2. Laws are being passed throughout the civilised world that declare cyber attacks that spark fear and cause damage to life and assets as equivalent to physical-world terrorism at an international level. The US and UK have already taken such steps. The perpetrators of such attacks are to be dealt with as terrorists.

a. This process began with the US Senate and House of Representatives passing the "Uniting and Strengthening America Act by Providing Appropriate Tools Required to Intercept and Obstruct Terrorism (USA PATRIOT) Act of 2001'' and the "Cyber Security Enhancement Act (CSEA) of 2001". The CSEA seeks life imprisonment for anyone putting lives at risk by electronic means. In the UK, under the Terrorism Act 2000, enacted into law in February 2001, people who endanger lives through the manipulation of public computer systems are to be considered under the anti-terrorism law as would any other terrorist.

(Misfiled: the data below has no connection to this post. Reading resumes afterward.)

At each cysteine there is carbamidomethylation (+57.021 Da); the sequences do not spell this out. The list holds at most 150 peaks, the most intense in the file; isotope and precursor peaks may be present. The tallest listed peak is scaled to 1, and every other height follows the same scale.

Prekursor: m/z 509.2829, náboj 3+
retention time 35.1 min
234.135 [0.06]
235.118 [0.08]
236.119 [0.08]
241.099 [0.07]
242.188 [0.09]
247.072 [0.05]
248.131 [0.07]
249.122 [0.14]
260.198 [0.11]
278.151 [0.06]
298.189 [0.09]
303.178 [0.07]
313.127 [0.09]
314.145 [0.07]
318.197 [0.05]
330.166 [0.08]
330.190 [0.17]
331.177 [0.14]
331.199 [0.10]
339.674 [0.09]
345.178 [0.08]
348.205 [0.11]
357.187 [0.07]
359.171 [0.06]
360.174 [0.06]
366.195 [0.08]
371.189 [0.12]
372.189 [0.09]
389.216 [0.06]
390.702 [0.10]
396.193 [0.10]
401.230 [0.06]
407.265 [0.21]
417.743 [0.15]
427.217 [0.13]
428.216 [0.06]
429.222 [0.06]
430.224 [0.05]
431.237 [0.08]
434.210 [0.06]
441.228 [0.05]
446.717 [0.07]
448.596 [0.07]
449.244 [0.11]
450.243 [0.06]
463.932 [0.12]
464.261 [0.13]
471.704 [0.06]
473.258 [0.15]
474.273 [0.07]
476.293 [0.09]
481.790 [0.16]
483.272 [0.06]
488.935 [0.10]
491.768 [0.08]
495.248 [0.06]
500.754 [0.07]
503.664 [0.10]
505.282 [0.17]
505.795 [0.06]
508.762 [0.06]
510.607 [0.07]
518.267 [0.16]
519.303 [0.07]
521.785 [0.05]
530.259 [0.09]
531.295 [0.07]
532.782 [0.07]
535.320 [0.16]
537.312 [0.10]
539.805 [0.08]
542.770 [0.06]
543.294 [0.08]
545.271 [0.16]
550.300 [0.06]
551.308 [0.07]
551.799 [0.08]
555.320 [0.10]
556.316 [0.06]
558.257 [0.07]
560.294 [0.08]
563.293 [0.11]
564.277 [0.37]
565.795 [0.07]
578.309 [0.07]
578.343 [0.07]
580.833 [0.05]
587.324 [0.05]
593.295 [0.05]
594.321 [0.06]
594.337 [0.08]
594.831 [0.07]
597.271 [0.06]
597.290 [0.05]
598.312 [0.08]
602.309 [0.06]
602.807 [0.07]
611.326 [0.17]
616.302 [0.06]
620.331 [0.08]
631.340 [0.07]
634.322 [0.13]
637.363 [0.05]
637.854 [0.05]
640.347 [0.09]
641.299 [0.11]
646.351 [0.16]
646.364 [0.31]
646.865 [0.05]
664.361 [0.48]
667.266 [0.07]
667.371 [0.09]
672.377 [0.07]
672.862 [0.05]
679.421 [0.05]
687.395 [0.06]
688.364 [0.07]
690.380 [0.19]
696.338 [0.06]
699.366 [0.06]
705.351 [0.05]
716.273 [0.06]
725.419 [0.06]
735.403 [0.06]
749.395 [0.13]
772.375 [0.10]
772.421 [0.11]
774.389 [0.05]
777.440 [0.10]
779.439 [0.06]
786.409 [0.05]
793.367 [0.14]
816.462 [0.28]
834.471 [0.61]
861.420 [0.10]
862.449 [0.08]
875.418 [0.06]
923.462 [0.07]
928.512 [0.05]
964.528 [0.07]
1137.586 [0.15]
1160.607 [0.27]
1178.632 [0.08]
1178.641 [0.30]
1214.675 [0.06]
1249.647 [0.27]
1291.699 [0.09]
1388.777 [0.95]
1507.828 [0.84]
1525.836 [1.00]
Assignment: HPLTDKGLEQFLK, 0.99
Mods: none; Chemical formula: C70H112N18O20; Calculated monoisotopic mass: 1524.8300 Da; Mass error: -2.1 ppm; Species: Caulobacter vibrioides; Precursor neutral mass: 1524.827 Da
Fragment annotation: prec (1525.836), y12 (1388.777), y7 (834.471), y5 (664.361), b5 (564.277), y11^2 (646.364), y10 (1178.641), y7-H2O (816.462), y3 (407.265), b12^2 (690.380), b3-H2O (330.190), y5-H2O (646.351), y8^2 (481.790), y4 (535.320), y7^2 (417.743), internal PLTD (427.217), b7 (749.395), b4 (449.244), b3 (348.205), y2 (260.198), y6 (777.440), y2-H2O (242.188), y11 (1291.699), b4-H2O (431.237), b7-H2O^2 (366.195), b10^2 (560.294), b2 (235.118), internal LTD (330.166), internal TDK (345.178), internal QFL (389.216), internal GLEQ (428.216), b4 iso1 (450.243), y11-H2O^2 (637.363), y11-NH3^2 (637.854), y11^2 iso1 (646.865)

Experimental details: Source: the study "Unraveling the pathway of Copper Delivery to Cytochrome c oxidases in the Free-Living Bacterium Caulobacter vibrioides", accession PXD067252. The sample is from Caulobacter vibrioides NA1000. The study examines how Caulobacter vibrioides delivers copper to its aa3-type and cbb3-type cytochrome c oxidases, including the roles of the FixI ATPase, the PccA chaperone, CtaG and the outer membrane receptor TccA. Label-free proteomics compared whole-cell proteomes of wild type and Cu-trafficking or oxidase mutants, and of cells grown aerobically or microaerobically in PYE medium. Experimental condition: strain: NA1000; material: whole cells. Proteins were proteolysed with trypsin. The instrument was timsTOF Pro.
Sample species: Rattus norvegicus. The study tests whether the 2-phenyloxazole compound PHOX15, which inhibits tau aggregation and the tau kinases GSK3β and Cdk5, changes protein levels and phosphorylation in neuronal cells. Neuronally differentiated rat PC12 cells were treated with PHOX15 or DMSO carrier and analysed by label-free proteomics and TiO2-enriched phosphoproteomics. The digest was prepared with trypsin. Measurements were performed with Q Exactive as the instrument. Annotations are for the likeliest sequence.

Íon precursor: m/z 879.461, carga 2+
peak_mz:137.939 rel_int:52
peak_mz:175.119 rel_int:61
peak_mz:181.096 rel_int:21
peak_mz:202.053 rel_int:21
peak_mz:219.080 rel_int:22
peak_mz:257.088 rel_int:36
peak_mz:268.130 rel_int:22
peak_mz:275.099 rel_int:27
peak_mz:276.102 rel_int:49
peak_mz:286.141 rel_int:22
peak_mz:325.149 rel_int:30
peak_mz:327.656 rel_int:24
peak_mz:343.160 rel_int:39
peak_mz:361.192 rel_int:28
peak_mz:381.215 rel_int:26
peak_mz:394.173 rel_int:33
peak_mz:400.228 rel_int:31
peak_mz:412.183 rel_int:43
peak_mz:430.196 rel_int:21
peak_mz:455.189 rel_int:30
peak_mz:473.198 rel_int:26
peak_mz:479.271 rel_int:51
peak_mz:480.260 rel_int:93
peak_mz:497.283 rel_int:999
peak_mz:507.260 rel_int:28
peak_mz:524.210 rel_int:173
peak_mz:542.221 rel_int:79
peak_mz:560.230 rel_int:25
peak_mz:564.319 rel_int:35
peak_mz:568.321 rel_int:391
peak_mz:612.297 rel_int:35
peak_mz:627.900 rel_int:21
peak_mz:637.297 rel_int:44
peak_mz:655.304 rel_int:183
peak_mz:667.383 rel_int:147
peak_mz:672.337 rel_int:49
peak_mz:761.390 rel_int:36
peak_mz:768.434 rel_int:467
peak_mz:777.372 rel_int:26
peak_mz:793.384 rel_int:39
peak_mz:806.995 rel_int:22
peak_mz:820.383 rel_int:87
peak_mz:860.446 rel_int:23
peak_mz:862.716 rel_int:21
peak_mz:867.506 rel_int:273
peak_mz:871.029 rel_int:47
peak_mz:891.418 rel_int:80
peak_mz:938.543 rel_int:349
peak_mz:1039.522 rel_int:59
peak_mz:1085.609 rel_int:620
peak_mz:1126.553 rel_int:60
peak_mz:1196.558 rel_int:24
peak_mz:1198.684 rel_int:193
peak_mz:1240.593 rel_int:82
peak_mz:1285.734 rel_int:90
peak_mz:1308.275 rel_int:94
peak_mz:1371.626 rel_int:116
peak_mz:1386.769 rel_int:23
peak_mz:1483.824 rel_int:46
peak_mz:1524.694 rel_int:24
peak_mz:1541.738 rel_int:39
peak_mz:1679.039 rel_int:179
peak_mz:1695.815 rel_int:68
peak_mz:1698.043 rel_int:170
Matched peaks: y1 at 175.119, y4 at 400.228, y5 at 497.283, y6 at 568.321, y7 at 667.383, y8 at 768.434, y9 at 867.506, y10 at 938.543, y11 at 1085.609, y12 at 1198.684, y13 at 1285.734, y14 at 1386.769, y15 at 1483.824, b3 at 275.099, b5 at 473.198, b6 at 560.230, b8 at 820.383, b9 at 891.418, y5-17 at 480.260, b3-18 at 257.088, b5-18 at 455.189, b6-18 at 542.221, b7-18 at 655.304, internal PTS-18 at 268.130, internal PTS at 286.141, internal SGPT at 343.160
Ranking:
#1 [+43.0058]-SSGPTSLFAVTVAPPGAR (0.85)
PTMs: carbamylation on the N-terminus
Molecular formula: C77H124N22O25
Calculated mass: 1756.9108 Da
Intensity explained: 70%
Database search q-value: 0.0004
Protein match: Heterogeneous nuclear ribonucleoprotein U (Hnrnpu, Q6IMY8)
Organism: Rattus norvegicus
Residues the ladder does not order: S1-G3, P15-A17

b. All business operations should also be required, by law, to possess a sufficiently layered and tranched security architecture so that even if one layer or tranche of defence is breached the entire sub-set of valuable databases or command and control capabilities would be scrutinised for compromises.